By Matt Prevost, Senior Vice President, Cyber Product Manager at Chubb
Cyber-attacks are expected to cost companies more than $2 trillion in 2019, according to Juniper Research. Consequently, many companies—especially the larger ones—have already realized that cyber threats top the list of corporate risks and have incorporated cyber provisions into their existing insurance policies.
However, as recent media coverage—and high-profile lawsuits—have proven, the increasingly complex and ever-evolving nature of cyber threats has led to misunderstandings in the marketplace, which are particularly prevalent when it comes to the lines of distinction between the provisions of traditional property insurance policies versus those of cyber insurance policies. While this distinction may sound simple, it’s not, and the nuance could impact billions of dollars in losses in the event of a large cyber-attack.
Physical vs Digital Cyber Threats
To better contextualize these situations, it is first important to understand that as cyber-attacks have grown, evolved, and changed, and today’s cyber threats are blurring the lines between the strictly ‘digital’ attacks and the ‘physical’ impacts of an event.
As an illustration, consider the following scenario: the elevator control panel in a high-rise commercial building is hacked, causing the elevator to malfunction and fall 30 stories. While this is a cyber-attack that results in damage to physical property, several different insurance policies could respond to the consequences of the attack.
For example, typical general liability policies would respond to claims for bodily injury made by individuals who were hurt as the result of the elevator collision, against potentially responsible parties. Similarly, typical property policies would respond to the direct physical damage and resulting business interruption loss because the cyber-attack caused the elevator to collide with other property, and elevator collision is normally a covered caused of loss. Conversely, if outcomes from the hack did not result in direct physical loss or damage or bodily injury, but rather rendered the elevator unusable, then the result would be limited to business interruption (BI) loss. In this scenario, most property policies would not respond to the BI loss because there was no direct physical loss or damage. However, a cyber policy would generally respond to this type of digital disruption loss.
Put simply, a variety of different insurance policies could respond to the consequences of a cyber event depending on the circumstances. As a result, now more than ever, it is important to work with an insurance carrier, along with an agent or broker, to find enterprise-wide insurance solutions that fit your business’ specific needs and entire risk profile.
What to Look for In the Cyber Insurance Process
As cyber events have changed over time, so too have the associated risks. While cyber-specific policies are key to protecting against cyber risks, a comprehensive analysis of the entire scope of a company’s risks is critical to preparing for all potential exposures.
When exploring your options, executives should focus on two key characteristics—the first being a diligent underwriting process and an agent or broker willing to engage fully in the entirety of the insurance portfolio. This process should contemplate complex situations and focus on obtaining a portfolio of insurance solutions comprised of multiple insurance policies that seamlessly address your company’s exposures enterprise-wide. Secondly, this portfolio of solutions should include access to inclusive risk mitigation tools, such as integrated loss control services, continuous threat analysis, comprehensive claims management, and post-breach services.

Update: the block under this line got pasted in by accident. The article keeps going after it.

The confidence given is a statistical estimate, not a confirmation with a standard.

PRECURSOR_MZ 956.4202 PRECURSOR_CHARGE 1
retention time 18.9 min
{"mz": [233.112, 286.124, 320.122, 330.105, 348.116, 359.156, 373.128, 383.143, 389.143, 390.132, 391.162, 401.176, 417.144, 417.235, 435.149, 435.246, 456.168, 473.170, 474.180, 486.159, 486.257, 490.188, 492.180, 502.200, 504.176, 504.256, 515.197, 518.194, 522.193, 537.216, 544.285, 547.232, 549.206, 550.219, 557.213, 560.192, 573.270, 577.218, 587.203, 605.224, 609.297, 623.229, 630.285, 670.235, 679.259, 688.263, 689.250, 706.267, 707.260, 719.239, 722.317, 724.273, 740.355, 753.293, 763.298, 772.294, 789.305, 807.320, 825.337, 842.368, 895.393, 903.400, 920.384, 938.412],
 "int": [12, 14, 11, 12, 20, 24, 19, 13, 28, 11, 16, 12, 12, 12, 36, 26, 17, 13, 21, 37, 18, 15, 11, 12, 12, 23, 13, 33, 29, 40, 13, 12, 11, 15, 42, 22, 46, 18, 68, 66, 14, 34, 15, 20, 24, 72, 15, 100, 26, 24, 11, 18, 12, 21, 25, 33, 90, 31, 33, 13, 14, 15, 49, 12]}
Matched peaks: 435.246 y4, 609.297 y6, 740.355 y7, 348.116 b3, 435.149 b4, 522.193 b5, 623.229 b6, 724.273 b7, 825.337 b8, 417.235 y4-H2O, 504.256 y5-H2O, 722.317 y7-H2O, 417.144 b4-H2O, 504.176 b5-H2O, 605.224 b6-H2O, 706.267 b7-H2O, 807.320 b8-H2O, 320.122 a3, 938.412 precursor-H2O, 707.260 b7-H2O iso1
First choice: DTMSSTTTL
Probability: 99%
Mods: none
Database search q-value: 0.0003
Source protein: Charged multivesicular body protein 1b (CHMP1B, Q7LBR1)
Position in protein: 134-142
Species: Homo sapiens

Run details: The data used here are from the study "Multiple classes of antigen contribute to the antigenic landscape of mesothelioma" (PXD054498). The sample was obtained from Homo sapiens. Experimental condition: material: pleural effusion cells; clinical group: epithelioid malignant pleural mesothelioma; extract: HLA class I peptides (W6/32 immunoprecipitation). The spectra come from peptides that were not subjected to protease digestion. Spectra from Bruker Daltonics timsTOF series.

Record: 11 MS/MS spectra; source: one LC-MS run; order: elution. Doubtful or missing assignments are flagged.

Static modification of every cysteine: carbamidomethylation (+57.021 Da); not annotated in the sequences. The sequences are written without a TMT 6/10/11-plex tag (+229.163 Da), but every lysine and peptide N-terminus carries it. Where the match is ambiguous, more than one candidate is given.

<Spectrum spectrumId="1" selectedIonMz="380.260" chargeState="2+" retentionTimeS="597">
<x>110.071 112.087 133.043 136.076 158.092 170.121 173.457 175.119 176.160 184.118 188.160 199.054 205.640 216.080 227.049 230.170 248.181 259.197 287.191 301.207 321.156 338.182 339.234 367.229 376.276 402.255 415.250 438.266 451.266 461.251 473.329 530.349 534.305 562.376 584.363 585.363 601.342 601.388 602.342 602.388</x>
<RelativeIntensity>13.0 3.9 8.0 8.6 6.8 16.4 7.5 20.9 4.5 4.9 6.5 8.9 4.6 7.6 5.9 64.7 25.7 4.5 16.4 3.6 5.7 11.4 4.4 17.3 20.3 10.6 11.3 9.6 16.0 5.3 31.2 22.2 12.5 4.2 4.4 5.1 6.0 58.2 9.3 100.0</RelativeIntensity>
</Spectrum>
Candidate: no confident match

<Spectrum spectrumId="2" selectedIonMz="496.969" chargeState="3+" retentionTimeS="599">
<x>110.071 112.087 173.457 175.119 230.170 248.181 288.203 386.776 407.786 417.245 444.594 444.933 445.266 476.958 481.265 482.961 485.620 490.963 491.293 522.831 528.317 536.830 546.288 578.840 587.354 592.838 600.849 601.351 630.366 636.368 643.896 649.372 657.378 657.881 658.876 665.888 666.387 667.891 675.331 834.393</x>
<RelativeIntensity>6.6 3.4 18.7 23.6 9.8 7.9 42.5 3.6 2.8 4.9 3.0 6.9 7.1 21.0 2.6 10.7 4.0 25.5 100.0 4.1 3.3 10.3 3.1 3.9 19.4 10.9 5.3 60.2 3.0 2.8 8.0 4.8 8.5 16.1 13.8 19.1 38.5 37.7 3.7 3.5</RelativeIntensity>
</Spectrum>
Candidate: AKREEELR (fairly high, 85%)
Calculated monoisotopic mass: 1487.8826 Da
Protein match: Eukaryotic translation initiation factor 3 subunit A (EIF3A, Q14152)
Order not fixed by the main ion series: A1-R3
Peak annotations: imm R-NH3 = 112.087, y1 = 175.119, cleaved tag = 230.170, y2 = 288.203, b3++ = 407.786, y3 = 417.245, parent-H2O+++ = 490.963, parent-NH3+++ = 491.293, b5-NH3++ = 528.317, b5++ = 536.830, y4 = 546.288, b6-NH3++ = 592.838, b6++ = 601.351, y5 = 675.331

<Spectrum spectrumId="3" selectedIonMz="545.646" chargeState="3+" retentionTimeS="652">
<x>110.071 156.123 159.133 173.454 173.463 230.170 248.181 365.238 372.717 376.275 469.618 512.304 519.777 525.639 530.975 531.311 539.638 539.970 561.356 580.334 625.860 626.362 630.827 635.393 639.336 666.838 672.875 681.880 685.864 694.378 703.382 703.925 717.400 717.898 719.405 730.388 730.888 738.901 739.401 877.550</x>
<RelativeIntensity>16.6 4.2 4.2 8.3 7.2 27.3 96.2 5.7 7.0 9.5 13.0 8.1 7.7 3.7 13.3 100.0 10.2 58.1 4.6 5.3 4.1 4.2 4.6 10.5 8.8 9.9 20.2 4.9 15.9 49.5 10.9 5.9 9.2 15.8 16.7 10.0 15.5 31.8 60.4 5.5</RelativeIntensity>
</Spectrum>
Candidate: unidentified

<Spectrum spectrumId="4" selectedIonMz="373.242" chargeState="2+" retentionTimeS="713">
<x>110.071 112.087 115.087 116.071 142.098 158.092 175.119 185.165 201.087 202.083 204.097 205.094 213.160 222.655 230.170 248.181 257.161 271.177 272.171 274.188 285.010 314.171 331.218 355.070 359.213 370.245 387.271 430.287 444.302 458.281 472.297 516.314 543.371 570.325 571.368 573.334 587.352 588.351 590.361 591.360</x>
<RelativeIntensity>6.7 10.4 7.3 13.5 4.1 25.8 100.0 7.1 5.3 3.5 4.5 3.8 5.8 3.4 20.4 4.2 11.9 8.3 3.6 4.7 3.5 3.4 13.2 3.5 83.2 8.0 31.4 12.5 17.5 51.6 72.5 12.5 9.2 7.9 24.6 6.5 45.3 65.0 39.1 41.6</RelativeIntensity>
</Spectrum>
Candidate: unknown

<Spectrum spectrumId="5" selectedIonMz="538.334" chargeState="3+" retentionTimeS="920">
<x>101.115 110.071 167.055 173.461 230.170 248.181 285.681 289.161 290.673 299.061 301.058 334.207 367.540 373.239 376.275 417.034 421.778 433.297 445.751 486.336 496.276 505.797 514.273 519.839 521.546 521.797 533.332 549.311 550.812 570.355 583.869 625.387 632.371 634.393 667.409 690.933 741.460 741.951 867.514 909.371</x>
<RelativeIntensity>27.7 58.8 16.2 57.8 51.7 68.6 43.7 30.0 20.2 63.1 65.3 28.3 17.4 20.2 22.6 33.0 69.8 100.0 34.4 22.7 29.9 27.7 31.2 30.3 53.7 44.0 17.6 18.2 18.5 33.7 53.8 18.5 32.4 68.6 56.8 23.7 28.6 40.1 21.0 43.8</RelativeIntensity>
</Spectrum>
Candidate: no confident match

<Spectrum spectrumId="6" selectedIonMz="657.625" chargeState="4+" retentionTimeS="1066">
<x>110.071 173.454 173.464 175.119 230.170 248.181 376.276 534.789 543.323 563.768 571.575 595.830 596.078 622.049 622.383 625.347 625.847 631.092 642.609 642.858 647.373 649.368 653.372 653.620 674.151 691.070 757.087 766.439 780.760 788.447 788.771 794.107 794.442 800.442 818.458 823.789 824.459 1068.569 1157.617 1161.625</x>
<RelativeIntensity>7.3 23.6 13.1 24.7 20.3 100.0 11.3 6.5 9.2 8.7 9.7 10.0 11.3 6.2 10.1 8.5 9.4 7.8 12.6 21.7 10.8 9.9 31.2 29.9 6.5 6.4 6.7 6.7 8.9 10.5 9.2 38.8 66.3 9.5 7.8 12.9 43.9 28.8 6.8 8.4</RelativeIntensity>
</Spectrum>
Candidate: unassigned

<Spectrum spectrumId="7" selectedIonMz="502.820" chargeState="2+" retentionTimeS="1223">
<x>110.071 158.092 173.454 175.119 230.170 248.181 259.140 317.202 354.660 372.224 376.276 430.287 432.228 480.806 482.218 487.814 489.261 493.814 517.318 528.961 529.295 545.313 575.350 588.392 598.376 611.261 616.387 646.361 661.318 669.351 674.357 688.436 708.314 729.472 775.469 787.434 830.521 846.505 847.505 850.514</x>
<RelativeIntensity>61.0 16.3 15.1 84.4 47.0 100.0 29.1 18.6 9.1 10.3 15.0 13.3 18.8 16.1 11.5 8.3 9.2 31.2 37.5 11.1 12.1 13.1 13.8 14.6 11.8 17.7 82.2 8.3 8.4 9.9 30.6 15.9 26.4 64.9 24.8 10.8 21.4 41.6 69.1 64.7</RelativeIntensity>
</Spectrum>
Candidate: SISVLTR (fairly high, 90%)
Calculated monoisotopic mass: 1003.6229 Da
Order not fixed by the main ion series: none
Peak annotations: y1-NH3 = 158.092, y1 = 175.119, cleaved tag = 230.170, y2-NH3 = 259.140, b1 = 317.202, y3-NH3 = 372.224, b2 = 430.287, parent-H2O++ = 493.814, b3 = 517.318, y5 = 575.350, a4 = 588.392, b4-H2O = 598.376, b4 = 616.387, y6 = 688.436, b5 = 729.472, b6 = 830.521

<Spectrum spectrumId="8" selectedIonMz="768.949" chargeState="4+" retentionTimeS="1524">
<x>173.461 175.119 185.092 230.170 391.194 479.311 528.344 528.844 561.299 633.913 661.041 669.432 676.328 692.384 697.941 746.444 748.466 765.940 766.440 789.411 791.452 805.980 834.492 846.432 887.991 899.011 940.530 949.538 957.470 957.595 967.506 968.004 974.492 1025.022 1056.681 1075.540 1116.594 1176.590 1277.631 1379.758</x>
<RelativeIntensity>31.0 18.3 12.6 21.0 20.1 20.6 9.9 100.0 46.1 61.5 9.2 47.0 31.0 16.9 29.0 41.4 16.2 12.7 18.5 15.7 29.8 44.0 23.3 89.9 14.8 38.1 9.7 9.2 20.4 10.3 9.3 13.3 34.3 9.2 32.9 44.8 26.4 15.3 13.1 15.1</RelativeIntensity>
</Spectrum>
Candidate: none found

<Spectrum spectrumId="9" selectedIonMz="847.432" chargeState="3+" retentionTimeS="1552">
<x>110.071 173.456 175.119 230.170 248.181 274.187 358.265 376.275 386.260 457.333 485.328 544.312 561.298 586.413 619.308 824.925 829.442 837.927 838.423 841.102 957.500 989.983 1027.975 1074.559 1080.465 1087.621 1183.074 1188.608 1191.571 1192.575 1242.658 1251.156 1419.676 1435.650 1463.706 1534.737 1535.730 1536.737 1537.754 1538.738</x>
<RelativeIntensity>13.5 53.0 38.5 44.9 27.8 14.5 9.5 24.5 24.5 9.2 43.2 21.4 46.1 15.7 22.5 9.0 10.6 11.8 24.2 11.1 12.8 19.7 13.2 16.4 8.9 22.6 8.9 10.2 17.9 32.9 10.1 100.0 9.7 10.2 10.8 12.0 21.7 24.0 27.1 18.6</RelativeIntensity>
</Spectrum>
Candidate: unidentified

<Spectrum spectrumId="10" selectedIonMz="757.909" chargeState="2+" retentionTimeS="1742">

While most traditional cyber insurance policies offer robust standalone insurance protection, some insurers have created additional umbrella policies—that use the above characteristics to go beyond standard risk transfer by incorporating a holistic risk management solution into a single policy purchase and thereby closing unanticipated gaps in the scope of your insurance protection. Although it is important for companies to find a robust standalone cyber policy, it is equally critical for executives to work with producers and insurers to find additional umbrella provisions that provide critical additional limits for large unforeseen events and contemplate the broad array of cyber exposures affecting companies.
The Importance of Education & Communication
Now more than ever, it is important to find an insurance policy that offers your business protection against the dynamic and ever-evolving risks of cyber-attacks and resulting loss. In order to do so, it is important to have in-depth conversations with your insurance agent, broker, and/or risk manager about the protections and policies that will work best for your business.
Every business and insurance policy is different, but by working with an experienced carrier to evaluate your company’s complete risk profile, you can better ensure your business will be prepared and protected in the event of a loss. As the number of cyber incidents continues to rise—The ChubbCyber IndexSM of proprietary claims data shows that cyber claims have increased by 67% since 2016—this threat is more imminent than ever.
About the Author
Matt Prevost is Cyber Product Manager at Chubb. He can be reached at: email@example.com. Our company website is www.chubb.com